- According to UBS, platinum has diverse end uses; 85%-90% of palladium demand is for automotive catalysts. Since April, there has been a 36% recovery in ICE passenger vehicle sales in key end markets as the pent-up demand created by the order backlog was unwound after the easing of the chip shortage. During the year, UBS has constantly revised its primary platinum supply forecasts lower due to Russia’s invasion of Ukraine, disappointing operational updates and the recent two-month delay to the Amplats’ Polokwane smelter rebuild.
- Coeur Mining has announced that it has entered into a definitive agreement with AngloGold Ashanti to sell its Crown and Sterling holdings for closing cash consideration of $150 million and deferred cash consideration of $50 million to be paid upon Crown Sterling, attaining a total resource of at least 3.5 million gold ounces.
- UBS calculates that platinum margins are still close to record levels on a dollar per ounce basis and continues to forecast a gradual normalization in margins back to mid-cycle levels. However, in a falling platinum basket price, coupled with an elevated inflationary environment, there could be a quicker-than-expected normalization in sector margins. While a steepening cost curve could provide some support to prices, the basket price could trade closer to the 50th percentile in a severe cyclical downturn.
- AngloGold Ashanti acknowledged that mergers and acquisitions (M&A) activity is generally difficult to complete, and the best way for the company to add value is through organic growth opportunities. This is underpinned by the recent acquisition of Coeur Mining’s Nevada assets in the Beatty district.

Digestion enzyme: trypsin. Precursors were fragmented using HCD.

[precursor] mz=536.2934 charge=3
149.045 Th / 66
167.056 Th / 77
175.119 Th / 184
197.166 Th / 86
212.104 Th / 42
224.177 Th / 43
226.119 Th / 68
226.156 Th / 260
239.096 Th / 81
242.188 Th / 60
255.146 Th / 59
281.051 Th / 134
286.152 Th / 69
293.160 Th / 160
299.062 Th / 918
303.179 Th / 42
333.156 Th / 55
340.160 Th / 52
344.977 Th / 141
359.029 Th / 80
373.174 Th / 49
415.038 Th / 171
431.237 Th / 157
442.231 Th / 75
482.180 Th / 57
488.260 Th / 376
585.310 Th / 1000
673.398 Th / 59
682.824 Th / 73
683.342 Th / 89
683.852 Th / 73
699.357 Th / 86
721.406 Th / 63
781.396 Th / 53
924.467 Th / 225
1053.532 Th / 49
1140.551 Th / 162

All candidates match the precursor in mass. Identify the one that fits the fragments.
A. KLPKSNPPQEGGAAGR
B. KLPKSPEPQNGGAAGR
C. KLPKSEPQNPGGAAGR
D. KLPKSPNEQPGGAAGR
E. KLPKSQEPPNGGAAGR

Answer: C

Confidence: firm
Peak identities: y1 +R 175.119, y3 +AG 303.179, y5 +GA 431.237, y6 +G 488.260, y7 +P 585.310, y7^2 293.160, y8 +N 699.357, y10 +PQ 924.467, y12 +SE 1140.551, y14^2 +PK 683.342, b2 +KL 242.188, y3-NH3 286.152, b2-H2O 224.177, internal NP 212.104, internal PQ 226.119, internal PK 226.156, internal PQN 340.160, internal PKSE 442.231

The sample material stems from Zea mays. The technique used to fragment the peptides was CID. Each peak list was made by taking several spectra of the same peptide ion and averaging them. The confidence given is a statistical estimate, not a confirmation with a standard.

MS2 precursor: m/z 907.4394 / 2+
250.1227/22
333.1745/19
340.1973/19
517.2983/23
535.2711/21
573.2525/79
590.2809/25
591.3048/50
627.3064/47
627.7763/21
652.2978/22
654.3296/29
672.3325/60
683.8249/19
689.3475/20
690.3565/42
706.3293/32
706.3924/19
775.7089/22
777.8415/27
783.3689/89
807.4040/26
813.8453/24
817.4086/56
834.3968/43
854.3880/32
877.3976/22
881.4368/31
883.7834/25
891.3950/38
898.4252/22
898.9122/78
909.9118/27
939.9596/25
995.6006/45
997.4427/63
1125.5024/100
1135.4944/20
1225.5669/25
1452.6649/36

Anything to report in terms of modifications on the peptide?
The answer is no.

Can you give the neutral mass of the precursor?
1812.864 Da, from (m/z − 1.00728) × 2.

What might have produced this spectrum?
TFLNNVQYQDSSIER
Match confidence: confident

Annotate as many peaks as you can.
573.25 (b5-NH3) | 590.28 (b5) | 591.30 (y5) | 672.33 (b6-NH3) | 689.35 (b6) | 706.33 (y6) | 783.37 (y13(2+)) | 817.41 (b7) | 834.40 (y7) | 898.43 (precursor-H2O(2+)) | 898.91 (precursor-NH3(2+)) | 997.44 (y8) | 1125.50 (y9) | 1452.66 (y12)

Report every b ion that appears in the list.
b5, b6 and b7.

- Gold sales in India may suffer this year as inflationary pressures and an erratic monsoon could hurt farmers’ incomes, reducing their ability to buy the precious metal. The livelihood of millions of farmers in the country depends on the annual monsoon, and uneven rains this year could hurt incomes in the farm sector, the biggest buyer of gold in India. An increase in the import tax in July also reduced appetite for the precious metal in the second-biggest consumer.
U.S. Global Investors, Inc. is an investment adviser registered with the Securities and Exchange Commission (“SEC”). This does not mean that we are sponsored, recommended, or approved by the SEC, or that our abilities or qualifications in any respect have been passed upon by the SEC or any officer of the SEC.
This commentary should not be considered a solicitation or offering of any investment product. Certain materials in this commentary may contain dated information. The information provided was current at the time of publication. Some links above may be directed to third-party websites. U.S. Global Investors does not endorse all information supplied by these websites and is not responsible for their content. All opinions expressed and data provided are subject to change without notice. Some of these opinions may not be appropriate to every investor.